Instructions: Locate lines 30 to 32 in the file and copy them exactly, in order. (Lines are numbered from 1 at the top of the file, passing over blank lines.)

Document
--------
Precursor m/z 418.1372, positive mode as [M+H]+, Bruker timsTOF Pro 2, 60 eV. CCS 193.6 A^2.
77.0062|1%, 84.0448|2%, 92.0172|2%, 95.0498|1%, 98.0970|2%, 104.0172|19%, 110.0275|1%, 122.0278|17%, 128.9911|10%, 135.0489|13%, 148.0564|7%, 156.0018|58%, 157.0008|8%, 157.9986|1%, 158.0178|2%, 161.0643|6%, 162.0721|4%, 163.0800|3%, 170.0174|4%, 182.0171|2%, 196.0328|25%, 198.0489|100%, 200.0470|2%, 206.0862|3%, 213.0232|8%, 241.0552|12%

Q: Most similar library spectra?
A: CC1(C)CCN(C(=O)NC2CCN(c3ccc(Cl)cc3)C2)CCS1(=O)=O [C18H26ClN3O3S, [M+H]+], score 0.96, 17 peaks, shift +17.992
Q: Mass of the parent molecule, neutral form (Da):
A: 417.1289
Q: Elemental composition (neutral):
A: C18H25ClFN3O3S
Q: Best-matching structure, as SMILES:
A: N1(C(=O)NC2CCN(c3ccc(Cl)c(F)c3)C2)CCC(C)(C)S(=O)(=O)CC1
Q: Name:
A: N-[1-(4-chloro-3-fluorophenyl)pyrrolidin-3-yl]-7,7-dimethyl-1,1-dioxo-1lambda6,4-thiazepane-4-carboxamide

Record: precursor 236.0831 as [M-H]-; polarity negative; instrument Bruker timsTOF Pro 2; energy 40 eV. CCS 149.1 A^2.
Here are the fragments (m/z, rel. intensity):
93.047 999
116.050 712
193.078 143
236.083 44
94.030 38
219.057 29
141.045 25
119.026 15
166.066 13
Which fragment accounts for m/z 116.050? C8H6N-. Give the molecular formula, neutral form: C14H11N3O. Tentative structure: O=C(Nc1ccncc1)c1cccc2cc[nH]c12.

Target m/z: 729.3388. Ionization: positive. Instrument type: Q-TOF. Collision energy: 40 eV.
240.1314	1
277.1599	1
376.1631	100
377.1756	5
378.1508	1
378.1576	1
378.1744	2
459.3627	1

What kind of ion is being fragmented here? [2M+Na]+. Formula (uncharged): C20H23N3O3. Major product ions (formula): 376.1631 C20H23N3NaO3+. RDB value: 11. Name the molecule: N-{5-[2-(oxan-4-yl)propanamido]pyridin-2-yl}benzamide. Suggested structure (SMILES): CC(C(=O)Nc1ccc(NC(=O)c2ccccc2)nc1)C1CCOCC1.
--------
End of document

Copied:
378.1508	1
378.1576	1
378.1744	2